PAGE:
Supply chain opinion

Are the challenges of 2020 likely to increase food waste?

By Rod Addy

- Last updated on GMT

Howorth: 'A third of the food we consume is sourced directly from the EU'
Howorth: 'A third of the food we consume is sourced directly from the EU'

Related tags Supply chain

The volatility in supply and demand that characterised 2020 shows no signs of abating, driven by the continued uncertainty of COVID-19 and our messy divorce from the EU.

At the time of writing, it is unclear whether the uncertainty around Christmas gatherings due to infection risk, as well as how strictly the public adhered to the 'three households rule', translated into Christmas buying habits.

Did the nation continue to purchase Christmas food and drink in the levels they normally would? And even if they did how did this materialise in pack and portion size? Turkey for a single household of four or a family get together of twelve? And what about impacts of a staycation festive period and to regional demand?

Surplus stock

This years’ more muted celebrations and changed demand may have led to smaller or different purchases and, subsequently, retailers and manufacturers being left with surplus stock. If this did indeed come to pass, food waste is highly likely to have increased during the turn of the new year, and possibly even during the weeks to come.

Given the industry currently accounts for 1.9 million tonnes of food waste annually, according to FareShare​,​ all possible efforts must be made to minimise waste – not add to it. 

Once through the festive season, we must also consider the looming spectre of Brexit, which has featured prominently in the national news over the past few months as the Government, and subsequently the rest of the country, wakes up to what food manufacturers and the supply chain industry has been telling them for years: we are in for serious disruption at best and, at worst, utter chaos.

Brexit disruption

Specifically, a worry with Brexit disruption is the very real risk of short shelf-life products being delayed during cross-border movements and, potentially, rotting at the ports before they can reach their intended destination.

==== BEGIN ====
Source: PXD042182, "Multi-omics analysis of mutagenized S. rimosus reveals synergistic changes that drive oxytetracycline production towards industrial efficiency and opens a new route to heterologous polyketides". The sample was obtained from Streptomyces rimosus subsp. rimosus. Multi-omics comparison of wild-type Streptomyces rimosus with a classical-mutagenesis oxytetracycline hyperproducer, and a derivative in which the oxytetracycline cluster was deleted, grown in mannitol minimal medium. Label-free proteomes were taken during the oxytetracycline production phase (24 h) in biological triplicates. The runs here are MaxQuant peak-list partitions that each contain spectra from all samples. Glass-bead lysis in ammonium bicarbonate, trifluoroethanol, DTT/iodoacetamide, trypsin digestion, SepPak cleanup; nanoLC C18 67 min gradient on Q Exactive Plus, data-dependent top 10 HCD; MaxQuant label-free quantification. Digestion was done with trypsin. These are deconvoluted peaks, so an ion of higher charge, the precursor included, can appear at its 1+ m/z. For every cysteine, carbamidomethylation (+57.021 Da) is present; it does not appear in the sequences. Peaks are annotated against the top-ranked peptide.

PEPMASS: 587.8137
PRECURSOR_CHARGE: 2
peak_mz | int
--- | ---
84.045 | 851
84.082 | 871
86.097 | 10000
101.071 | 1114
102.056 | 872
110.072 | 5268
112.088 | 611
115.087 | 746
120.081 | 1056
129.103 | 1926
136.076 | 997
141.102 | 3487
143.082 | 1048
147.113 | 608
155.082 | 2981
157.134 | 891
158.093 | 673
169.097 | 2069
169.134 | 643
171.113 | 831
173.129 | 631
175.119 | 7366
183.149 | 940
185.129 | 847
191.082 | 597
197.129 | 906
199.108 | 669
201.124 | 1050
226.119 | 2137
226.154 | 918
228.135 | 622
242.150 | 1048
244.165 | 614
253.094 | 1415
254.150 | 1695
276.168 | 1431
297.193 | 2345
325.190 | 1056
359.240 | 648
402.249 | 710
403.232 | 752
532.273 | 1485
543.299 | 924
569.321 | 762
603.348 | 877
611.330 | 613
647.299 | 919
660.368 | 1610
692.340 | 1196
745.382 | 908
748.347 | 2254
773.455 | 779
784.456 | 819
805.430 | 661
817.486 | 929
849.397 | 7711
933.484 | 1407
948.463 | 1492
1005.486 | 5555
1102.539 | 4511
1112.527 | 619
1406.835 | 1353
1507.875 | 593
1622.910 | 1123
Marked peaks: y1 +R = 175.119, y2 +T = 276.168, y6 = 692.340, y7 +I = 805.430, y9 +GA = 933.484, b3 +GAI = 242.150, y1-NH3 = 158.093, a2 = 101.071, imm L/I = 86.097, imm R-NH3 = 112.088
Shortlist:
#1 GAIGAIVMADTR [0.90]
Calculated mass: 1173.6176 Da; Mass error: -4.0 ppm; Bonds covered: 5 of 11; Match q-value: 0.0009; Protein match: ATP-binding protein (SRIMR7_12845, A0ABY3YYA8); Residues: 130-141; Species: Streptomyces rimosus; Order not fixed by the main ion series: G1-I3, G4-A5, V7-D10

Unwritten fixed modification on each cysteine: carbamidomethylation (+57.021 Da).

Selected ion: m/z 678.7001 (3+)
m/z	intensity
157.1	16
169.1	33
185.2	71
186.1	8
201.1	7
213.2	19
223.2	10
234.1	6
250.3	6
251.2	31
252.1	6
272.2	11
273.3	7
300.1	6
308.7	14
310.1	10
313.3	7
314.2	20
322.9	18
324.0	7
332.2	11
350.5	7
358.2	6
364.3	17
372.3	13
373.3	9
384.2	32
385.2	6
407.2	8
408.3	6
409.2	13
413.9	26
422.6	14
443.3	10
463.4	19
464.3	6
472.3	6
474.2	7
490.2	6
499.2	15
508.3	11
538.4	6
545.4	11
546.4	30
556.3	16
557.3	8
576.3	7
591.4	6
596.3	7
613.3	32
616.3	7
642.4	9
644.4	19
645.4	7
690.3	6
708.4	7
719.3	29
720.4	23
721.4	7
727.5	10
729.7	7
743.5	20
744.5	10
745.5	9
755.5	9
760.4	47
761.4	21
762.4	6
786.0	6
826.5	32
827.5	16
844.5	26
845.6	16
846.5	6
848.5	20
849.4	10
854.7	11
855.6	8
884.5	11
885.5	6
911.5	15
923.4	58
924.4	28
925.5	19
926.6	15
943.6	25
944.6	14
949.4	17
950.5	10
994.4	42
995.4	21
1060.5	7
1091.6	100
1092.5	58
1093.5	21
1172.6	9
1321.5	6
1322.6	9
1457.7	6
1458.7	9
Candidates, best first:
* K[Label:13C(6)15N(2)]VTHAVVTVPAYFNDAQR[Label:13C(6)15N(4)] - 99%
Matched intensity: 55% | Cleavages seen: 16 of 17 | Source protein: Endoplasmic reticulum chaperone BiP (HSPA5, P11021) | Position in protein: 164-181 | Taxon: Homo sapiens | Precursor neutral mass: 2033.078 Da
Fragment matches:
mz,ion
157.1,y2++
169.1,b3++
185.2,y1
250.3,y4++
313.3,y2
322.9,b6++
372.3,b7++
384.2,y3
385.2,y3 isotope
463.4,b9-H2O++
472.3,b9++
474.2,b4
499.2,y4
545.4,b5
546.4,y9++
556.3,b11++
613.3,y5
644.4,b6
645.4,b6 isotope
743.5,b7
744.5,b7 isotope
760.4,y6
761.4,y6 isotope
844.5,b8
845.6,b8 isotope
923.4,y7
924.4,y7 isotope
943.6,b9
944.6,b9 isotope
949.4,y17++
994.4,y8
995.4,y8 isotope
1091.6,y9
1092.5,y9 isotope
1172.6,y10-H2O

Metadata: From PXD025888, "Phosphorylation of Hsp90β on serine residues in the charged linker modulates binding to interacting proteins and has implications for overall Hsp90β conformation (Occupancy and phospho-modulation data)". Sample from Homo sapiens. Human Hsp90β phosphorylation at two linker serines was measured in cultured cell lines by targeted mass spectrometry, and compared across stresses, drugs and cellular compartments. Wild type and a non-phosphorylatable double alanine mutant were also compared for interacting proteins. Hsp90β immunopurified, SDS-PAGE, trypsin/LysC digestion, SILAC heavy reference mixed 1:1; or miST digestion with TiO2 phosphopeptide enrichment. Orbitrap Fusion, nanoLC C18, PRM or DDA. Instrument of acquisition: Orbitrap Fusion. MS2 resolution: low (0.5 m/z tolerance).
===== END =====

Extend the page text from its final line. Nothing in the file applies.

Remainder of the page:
A third of the food​ we consume is sourced directly from the EU and much of our fresh produce, such as fruit and vegetables, is imported and brought to the UK in refrigerated vehicles.

If vehicles continue to be delayed due to Brexit cross border delays this cargo could become obsolete. And if vehicles get caught up in the chaos and hauliers decide that the cross border delays are not worth it then there could be a lack of transport capacity to move product driving product waste at the source.


If shortages begin to be experienced this could, in turn create the prospect of spikes in consumer demand and subsequent stockpiling as panic, either from Brexit or COVID-19, grips the country. And so the volatility in supply and demand continues.

We know that where it is possible there has been significant stockpiling to protect against Brexit disruption and volatility in demand. It will be critical that supply chain partners plan and collaborate to ensure that this is coordinated across the supply chain for the industry to keep the scourge of food waste to a minimum, battling industry headwinds to build upon the worthy work done by the industry throughout 2020.

Dave Howorth is executive director at Scala​, a leading provider of management services for the supply chain & logistics sector.

Related topics Supply Chain Fresh produce Brexit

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